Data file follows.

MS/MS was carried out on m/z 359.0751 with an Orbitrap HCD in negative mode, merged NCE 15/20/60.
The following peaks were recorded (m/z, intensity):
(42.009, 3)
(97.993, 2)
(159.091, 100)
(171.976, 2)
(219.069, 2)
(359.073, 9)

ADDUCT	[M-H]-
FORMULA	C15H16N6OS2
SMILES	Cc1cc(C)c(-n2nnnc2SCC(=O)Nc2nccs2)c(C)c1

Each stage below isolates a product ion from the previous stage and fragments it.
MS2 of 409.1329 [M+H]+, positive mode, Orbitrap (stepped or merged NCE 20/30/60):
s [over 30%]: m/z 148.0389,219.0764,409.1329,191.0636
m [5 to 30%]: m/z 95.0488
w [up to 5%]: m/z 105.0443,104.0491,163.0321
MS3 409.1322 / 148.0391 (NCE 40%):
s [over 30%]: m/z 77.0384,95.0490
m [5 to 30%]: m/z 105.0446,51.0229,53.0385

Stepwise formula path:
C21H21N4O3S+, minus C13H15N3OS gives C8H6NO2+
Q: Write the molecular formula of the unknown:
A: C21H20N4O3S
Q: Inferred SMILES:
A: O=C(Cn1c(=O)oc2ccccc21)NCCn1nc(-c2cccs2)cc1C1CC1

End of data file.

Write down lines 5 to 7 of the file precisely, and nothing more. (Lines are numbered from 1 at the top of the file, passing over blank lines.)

(159.091, 100)
(171.976, 2)
(219.069, 2)